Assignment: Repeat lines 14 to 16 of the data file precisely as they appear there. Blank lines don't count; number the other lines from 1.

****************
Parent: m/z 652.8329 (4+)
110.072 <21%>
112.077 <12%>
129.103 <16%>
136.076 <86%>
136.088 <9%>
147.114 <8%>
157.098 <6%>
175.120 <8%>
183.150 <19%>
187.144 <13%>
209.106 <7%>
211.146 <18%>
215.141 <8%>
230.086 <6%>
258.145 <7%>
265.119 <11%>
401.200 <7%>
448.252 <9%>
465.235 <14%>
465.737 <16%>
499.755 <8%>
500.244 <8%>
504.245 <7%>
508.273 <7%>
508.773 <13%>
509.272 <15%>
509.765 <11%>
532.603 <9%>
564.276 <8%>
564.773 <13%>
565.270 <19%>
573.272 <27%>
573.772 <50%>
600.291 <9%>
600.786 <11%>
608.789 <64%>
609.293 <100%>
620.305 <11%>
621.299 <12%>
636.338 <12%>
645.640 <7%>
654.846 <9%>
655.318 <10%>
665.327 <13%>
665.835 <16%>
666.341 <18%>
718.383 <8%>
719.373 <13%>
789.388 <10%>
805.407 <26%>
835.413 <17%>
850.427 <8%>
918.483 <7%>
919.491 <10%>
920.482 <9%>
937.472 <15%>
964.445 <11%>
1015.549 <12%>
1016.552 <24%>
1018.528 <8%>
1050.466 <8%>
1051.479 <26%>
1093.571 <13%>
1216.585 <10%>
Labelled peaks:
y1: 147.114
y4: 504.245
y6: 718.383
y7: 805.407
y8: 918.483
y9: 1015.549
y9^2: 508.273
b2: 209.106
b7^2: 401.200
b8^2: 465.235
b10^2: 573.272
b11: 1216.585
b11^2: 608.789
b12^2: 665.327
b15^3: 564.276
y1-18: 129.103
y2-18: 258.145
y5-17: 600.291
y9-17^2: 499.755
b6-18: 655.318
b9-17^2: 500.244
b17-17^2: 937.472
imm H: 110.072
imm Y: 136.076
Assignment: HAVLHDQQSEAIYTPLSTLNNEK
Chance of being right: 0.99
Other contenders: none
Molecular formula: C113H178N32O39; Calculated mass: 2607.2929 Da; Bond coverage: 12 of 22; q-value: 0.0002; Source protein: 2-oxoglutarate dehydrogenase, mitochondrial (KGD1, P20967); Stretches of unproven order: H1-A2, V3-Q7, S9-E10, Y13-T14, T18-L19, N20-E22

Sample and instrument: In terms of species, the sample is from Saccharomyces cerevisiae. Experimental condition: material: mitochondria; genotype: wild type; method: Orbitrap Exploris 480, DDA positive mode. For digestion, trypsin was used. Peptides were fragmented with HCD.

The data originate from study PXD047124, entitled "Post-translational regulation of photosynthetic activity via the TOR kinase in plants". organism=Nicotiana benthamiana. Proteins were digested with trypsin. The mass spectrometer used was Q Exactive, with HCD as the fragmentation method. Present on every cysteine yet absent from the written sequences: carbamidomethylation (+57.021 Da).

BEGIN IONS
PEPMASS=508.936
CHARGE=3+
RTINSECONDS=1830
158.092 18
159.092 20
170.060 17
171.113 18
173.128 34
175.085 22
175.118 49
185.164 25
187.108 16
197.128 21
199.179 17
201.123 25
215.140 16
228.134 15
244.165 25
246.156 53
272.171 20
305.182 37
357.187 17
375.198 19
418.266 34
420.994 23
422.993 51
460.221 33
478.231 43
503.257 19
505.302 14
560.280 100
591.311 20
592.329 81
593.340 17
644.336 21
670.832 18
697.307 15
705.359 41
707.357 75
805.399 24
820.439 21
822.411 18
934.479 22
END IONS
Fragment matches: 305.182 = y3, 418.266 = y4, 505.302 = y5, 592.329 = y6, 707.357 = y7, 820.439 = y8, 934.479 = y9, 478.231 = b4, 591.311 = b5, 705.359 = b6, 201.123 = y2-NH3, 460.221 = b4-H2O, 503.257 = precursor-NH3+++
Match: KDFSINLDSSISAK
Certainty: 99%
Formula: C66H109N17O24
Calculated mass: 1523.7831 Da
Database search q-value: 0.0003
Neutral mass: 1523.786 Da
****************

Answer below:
215.141 <8%>
230.086 <6%>
258.145 <7%>